The most overlooked accessory for pipe smokers is the humble pipe cleaner. Some of us are so good at overlooking them that they rarely use one and then wonder why their pipe tastes nasty. Pipe cleaners are not only useful, but they’re surprisingly versatile as well.
There are quite a few different types of pipe cleaners – thick and fluffy, thin, bristled, straight, tapered, and they come in a wide range of lengths. One company even makes large coils that can be cut to the proper size. Each type serves a different purpose, so let me touch on that first.
Regular (thin) pipe cleaners are great for routine maintenance and to remove moisture from the airway while smoking. Being thinner, they’ll pass through most pipes easily. For the ones that are really restrictive, tapered cleaners work exceptionally well. They’re thinner at one end, so they should work on even the trickiest pipes.
Extra Absorbent (fluffy) pipe cleaners do the best job of wicking moisture, but they’ll only pass easily on pipes with an open airway. They have a specific property that makes them particularly useful. When bent into a “u” shape, they do a great job of cleaning out the mortise, and you can also dampen them to swab out the chamber to remove any remaining ash.
Bristled pipe cleaners are best when your intention is to do a full-blown cleaning. The nylon bristles that are interspersed amid the cotton are there to scrub the airway to remove more stubborn tars and particles. These cleaners work really well when paired up with a pipe sweetener like Decatur Briar Fresh. The combination of a solvent with the bristles will get more gunk out of the airway.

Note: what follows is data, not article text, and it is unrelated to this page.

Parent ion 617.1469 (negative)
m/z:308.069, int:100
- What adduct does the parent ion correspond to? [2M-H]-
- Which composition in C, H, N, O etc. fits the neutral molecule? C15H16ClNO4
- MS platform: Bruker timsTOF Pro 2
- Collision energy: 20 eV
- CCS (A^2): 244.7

One of the debates about pipe cleaners is whether you should leave one in the pipe while it’s resting. I don’t have any particular feelings either way, but I get the concept. By leaving a cleaner in the drafthole, it could absorb any latent fluids, but I don’t know that it would be a significant amount. That said, there’s certainly no downside to doing so.
My routine for pipe cleaner use is pretty straightforward. For use during smoking and immediately after, I use regular straight cleaners, unless the pipe is one from the 1940s or earlier, in which case I use a regular tapered because these older pipes tended to have a narrower airway. I use the extra-absorbent mostly for cleaning mortises and the chamber, and I use a bristled with the sweetener about every fourth use. To make it easier to experiment to find out what works best for you, we have a pipe cleaner sampler that gives you a variety to experiment with.
Pipe cleaners, at first glance, seem to be the most innocuous and simple thing about pipe smoking, but there’s more to them than it seems. I’ll bet you never thought that something so commonplace could be so complicated.